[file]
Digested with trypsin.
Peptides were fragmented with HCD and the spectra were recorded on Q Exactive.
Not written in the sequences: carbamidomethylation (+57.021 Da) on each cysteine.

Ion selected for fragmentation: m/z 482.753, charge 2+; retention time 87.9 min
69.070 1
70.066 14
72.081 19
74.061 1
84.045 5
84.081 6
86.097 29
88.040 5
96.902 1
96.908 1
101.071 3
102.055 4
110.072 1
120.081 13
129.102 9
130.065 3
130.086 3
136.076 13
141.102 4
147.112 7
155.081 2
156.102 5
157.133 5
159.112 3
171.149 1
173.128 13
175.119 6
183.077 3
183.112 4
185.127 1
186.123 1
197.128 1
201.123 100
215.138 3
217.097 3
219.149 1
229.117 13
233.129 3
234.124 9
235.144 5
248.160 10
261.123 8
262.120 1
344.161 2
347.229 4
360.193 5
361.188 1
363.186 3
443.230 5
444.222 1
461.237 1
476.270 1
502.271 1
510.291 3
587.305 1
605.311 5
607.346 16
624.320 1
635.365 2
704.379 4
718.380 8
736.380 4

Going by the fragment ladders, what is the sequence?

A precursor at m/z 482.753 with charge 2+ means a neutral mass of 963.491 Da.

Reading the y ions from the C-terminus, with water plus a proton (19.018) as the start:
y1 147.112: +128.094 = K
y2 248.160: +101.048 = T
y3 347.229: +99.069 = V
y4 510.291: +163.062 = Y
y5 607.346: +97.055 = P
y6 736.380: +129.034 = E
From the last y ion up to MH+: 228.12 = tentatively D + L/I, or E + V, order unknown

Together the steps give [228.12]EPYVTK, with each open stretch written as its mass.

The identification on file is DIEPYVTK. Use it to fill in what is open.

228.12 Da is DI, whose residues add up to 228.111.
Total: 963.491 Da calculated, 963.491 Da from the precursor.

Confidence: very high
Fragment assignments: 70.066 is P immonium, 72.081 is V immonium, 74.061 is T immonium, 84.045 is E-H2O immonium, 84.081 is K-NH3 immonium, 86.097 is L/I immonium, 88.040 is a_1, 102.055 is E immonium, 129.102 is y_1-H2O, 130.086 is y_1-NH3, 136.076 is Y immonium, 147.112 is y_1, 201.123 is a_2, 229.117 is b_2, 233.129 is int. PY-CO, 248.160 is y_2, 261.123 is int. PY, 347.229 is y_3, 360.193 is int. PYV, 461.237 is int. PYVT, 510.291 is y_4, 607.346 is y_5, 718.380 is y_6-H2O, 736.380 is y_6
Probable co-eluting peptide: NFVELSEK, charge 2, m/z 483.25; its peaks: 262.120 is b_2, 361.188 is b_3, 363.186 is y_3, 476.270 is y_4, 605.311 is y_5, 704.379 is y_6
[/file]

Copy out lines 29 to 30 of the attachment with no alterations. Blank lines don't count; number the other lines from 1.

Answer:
171.149 1
173.128 13